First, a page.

Through its Forestry 4.0 program, FPInnovations is actively working to transform the supply chain of the Canadian forest sector with the objective of improving processes, reducing operating costs, and ensuring workers safety.
At a time when labour shortages are becoming increasingly acute, various automation options must be considered to maintain the sector’s productivity.
One facet of this research concerns the transport operations, particularly through the deployment of autonomous vehicles in mill yards. The knowledge acquired from this work is a first step towards the operational integration of these technologies in the forest industry. Notably, FPInnovations aims at better understanding the environmental impact (climate, road conditions, loads carried, etc.) on these systems and at developing strategies that will further the optimization of operations in a context of labour shortages. The creation of exciting alliances in an area that is still unknown to our sector is another clear benefit.
First series of field tests
FPInnovations took a first step in adapting autonomous vehicle technologies to the forest industry, in the Spring of 2019, by conducting a field demonstration in a controlled environment of an SAE-4 level autonomous driving system. These levels are ranked from 0 to 5: at automation level 4, a human driver is no longer required to control the vehicle.
The test took place at the Tolko OSB mill in Meadow Lake, Saskatchewan, with the participation of carrier Cowan Bros Transport Ltd. The test vehicle, a Peterbilt truck, was equipped with an autonomous driving system developed by the American company Autonomous Solutions Inc. (ASI). It lasted for two days in a pre-determined and secured area of the mill yard between a loading point and the delivery dock. System assessment included trips with empty and partially-loaded trailers. For the duration of these tests, no device for obstacle detection (pedestrians, vehicles, stationary objects) was installed on the vehicle, which positioned itself with a GPS antenna in a previously mapped environment. An engineer was on board at all times to monitor the proper functioning of the systems.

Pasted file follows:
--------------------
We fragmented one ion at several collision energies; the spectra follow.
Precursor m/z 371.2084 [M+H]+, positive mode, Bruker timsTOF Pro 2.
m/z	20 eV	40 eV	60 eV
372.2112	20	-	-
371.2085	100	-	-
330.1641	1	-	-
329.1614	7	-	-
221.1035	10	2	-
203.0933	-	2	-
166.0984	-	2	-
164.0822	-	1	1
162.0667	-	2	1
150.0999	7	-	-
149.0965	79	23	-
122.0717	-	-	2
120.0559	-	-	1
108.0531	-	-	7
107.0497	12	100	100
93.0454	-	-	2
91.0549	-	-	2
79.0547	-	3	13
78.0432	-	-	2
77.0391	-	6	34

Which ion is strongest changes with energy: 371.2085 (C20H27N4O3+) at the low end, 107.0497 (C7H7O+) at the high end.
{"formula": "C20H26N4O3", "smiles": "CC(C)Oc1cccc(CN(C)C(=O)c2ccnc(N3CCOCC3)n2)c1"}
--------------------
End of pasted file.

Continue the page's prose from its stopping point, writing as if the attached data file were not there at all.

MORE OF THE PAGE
“These trials are essential to establish a clear picture of what the technology can do for us in its current state. The results obtained will enable us to better define the adaptations required to bring these self-driving systems to performance levels that will allow them to be introduced into operations,” stated Édouard Proust, a researcher with FPInnovations‘ Roads and Infrastructures group. “We are satisfied with the results obtained, which we believe demonstrate that the concept is close to being available for controlled applications such as lumber yards.”
This series of tests in a mill yard is a first step in order to better understand and analyze the initial available technical data; this information is intended to improve knowledge and better plan the next phases of the project. The test environment used did not fully reflect a real configuration, the main objective being to assess the viability, technical maturity and capacity of the system.
The next development steps include continuing work for adapting the existing technology so as to increase the efficiency of the process and integrate its use into day-to-day operations. Trials are planned for the fall of 2020 to this effect. Risk analyses will also be completed to confirm the safe use of these vehicles.